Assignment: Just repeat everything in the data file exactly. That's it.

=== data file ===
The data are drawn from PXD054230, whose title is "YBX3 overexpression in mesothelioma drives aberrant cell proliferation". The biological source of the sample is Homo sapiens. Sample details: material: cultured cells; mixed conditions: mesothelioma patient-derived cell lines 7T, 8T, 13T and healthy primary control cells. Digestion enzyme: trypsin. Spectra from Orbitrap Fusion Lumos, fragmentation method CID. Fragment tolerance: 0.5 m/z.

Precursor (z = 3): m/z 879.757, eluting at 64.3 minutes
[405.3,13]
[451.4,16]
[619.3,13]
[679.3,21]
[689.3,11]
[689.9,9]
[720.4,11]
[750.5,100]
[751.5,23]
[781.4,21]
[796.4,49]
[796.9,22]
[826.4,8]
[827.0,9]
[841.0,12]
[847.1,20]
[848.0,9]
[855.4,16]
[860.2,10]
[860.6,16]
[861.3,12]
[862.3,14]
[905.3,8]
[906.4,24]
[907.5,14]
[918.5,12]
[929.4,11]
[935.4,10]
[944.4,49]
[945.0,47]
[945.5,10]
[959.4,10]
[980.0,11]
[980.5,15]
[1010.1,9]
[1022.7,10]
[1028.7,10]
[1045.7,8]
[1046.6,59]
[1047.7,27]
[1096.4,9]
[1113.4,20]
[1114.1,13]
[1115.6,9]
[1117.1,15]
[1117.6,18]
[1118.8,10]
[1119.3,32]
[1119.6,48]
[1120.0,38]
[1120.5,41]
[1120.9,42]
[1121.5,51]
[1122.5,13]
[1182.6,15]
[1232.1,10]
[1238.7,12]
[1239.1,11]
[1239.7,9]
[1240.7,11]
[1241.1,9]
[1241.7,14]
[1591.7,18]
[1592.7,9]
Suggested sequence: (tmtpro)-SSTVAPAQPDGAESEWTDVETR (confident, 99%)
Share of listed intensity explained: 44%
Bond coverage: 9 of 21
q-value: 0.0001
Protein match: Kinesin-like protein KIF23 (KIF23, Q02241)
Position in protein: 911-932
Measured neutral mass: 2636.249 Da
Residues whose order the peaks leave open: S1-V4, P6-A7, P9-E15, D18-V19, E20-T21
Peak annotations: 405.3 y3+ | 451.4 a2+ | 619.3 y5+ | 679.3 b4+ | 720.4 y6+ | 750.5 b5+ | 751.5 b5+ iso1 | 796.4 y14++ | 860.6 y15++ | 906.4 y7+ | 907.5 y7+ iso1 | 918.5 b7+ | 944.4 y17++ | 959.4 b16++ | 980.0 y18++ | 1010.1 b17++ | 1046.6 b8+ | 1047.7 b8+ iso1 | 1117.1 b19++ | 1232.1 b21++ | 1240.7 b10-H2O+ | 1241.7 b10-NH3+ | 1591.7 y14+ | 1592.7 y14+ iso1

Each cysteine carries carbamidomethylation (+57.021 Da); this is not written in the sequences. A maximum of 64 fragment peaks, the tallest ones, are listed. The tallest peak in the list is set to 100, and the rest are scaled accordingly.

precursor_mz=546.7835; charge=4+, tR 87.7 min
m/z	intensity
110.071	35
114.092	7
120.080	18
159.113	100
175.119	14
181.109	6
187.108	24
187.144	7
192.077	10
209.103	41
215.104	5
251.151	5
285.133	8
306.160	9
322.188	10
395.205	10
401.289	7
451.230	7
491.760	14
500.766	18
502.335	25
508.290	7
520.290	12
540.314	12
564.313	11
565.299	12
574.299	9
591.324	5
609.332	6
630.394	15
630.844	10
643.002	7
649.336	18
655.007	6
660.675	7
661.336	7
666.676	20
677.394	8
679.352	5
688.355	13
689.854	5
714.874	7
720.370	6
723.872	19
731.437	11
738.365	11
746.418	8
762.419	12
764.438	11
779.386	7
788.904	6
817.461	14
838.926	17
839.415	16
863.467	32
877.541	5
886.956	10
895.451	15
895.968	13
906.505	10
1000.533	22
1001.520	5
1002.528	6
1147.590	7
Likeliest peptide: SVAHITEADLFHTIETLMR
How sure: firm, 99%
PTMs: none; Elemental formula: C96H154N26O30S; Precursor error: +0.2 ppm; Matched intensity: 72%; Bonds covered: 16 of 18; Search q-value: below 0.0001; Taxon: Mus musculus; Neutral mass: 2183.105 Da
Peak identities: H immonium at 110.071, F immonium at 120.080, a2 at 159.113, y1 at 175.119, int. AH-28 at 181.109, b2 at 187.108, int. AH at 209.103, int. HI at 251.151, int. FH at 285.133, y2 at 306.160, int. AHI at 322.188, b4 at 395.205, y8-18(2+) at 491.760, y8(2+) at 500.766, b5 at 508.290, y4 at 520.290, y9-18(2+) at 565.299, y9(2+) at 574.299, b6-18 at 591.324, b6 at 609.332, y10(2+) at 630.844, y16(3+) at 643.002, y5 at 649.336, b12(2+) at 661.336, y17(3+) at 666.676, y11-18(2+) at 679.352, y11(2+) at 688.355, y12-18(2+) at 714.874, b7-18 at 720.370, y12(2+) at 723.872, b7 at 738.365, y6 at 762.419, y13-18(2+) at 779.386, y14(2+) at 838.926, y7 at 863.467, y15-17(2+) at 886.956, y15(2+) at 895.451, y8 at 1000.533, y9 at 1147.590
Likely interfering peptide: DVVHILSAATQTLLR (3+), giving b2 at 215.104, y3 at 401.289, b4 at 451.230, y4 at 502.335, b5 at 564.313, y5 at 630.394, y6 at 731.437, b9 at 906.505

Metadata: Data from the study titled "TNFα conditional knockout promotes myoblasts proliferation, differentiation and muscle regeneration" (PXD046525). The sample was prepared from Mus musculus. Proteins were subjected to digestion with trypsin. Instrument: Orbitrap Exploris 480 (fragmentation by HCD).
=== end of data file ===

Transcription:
The data are drawn from PXD054230, whose title is "YBX3 overexpression in mesothelioma drives aberrant cell proliferation". The biological source of the sample is Homo sapiens. Sample details: material: cultured cells; mixed conditions: mesothelioma patient-derived cell lines 7T, 8T, 13T and healthy primary control cells. Digestion enzyme: trypsin. Spectra from Orbitrap Fusion Lumos, fragmentation method CID. Fragment tolerance: 0.5 m/z.

Precursor (z = 3): m/z 879.757, eluting at 64.3 minutes
[405.3,13]
[451.4,16]
[619.3,13]
[679.3,21]
[689.3,11]
[689.9,9]
[720.4,11]
[750.5,100]
[751.5,23]
[781.4,21]
[796.4,49]
[796.9,22]
[826.4,8]
[827.0,9]
[841.0,12]
[847.1,20]
[848.0,9]
[855.4,16]
[860.2,10]
[860.6,16]
[861.3,12]
[862.3,14]
[905.3,8]
[906.4,24]
[907.5,14]
[918.5,12]
[929.4,11]
[935.4,10]
[944.4,49]
[945.0,47]
[945.5,10]
[959.4,10]
[980.0,11]
[980.5,15]
[1010.1,9]
[1022.7,10]
[1028.7,10]
[1045.7,8]
[1046.6,59]
[1047.7,27]
[1096.4,9]
[1113.4,20]
[1114.1,13]
[1115.6,9]
[1117.1,15]
[1117.6,18]
[1118.8,10]
[1119.3,32]
[1119.6,48]
[1120.0,38]
[1120.5,41]
[1120.9,42]
[1121.5,51]
[1122.5,13]
[1182.6,15]
[1232.1,10]
[1238.7,12]
[1239.1,11]
[1239.7,9]
[1240.7,11]
[1241.1,9]
[1241.7,14]
[1591.7,18]
[1592.7,9]
Suggested sequence: (tmtpro)-SSTVAPAQPDGAESEWTDVETR (confident, 99%)
Share of listed intensity explained: 44%
Bond coverage: 9 of 21
q-value: 0.0001
Protein match: Kinesin-like protein KIF23 (KIF23, Q02241)
Position in protein: 911-932
Measured neutral mass: 2636.249 Da
Residues whose order the peaks leave open: S1-V4, P6-A7, P9-E15, D18-V19, E20-T21
Peak annotations: 405.3 y3+ | 451.4 a2+ | 619.3 y5+ | 679.3 b4+ | 720.4 y6+ | 750.5 b5+ | 751.5 b5+ iso1 | 796.4 y14++ | 860.6 y15++ | 906.4 y7+ | 907.5 y7+ iso1 | 918.5 b7+ | 944.4 y17++ | 959.4 b16++ | 980.0 y18++ | 1010.1 b17++ | 1046.6 b8+ | 1047.7 b8+ iso1 | 1117.1 b19++ | 1232.1 b21++ | 1240.7 b10-H2O+ | 1241.7 b10-NH3+ | 1591.7 y14+ | 1592.7 y14+ iso1

Each cysteine carries carbamidomethylation (+57.021 Da); this is not written in the sequences. A maximum of 64 fragment peaks, the tallest ones, are listed. The tallest peak in the list is set to 100, and the rest are scaled accordingly.

precursor_mz=546.7835; charge=4+, tR 87.7 min
m/z	intensity
110.071	35
114.092	7
120.080	18
159.113	100
175.119	14
181.109	6
187.108	24
187.144	7
192.077	10
209.103	41
215.104	5
251.151	5
285.133	8
306.160	9
322.188	10
395.205	10
401.289	7
451.230	7
491.760	14
500.766	18
502.335	25
508.290	7
520.290	12
540.314	12
564.313	11
565.299	12
574.299	9
591.324	5
609.332	6
630.394	15
630.844	10
643.002	7
649.336	18
655.007	6
660.675	7
661.336	7
666.676	20
677.394	8
679.352	5
688.355	13
689.854	5
714.874	7
720.370	6
723.872	19
731.437	11
738.365	11
746.418	8
762.419	12
764.438	11
779.386	7
788.904	6
817.461	14
838.926	17
839.415	16
863.467	32
877.541	5
886.956	10
895.451	15
895.968	13
906.505	10
1000.533	22
1001.520	5
1002.528	6
1147.590	7
Likeliest peptide: SVAHITEADLFHTIETLMR
How sure: firm, 99%
PTMs: none; Elemental formula: C96H154N26O30S; Precursor error: +0.2 ppm; Matched intensity: 72%; Bonds covered: 16 of 18; Search q-value: below 0.0001; Taxon: Mus musculus; Neutral mass: 2183.105 Da
Peak identities: H immonium at 110.071, F immonium at 120.080, a2 at 159.113, y1 at 175.119, int. AH-28 at 181.109, b2 at 187.108, int. AH at 209.103, int. HI at 251.151, int. FH at 285.133, y2 at 306.160, int. AHI at 322.188, b4 at 395.205, y8-18(2+) at 491.760, y8(2+) at 500.766, b5 at 508.290, y4 at 520.290, y9-18(2+) at 565.299, y9(2+) at 574.299, b6-18 at 591.324, b6 at 609.332, y10(2+) at 630.844, y16(3+) at 643.002, y5 at 649.336, b12(2+) at 661.336, y17(3+) at 666.676, y11-18(2+) at 679.352, y11(2+) at 688.355, y12-18(2+) at 714.874, b7-18 at 720.370, y12(2+) at 723.872, b7 at 738.365, y6 at 762.419, y13-18(2+) at 779.386, y14(2+) at 838.926, y7 at 863.467, y15-17(2+) at 886.956, y15(2+) at 895.451, y8 at 1000.533, y9 at 1147.590
Likely interfering peptide: DVVHILSAATQTLLR (3+), giving b2 at 215.104, y3 at 401.289, b4 at 451.230, y4 at 502.335, b5 at 564.313, y5 at 630.394, y6 at 731.437, b9 at 906.505

Metadata: Data from the study titled "TNFα conditional knockout promotes myoblasts proliferation, differentiation and muscle regeneration" (PXD046525). The sample was prepared from Mus musculus. Proteins were subjected to digestion with trypsin. Instrument: Orbitrap Exploris 480 (fragmentation by HCD).